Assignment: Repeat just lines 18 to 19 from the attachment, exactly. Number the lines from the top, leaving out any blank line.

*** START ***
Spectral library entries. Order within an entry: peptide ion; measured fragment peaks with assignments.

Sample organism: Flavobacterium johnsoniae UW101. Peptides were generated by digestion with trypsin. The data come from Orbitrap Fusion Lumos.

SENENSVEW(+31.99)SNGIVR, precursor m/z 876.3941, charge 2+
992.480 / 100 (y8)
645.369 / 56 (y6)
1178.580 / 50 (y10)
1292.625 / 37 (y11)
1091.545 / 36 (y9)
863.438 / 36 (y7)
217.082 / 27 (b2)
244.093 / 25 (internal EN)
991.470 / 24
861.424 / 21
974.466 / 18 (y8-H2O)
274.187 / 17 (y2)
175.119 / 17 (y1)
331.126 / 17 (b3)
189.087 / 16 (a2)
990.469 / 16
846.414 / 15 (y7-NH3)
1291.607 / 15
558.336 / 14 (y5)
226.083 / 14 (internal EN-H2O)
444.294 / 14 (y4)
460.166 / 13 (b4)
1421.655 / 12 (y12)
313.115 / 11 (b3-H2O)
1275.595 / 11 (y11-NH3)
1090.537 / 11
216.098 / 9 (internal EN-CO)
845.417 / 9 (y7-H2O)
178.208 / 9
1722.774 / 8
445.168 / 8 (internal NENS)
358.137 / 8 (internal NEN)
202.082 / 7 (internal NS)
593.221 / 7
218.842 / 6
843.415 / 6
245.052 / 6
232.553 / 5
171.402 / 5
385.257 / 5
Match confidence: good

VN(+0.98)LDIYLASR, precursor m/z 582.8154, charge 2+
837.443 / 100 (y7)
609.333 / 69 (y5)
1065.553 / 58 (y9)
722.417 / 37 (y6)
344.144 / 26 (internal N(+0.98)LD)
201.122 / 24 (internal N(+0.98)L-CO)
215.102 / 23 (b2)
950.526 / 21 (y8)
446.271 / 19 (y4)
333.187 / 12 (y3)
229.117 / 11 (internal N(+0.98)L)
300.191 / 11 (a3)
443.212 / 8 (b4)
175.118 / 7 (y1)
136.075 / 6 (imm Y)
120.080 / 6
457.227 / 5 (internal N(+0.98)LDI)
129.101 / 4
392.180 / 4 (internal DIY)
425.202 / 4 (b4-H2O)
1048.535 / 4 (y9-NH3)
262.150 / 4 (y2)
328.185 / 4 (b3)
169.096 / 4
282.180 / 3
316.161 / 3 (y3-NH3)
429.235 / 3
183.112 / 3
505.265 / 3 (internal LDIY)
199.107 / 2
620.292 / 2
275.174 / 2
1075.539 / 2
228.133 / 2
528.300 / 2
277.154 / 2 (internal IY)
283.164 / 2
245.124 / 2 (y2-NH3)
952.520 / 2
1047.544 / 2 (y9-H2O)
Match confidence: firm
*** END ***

189.087 / 16 (a2)
990.469 / 16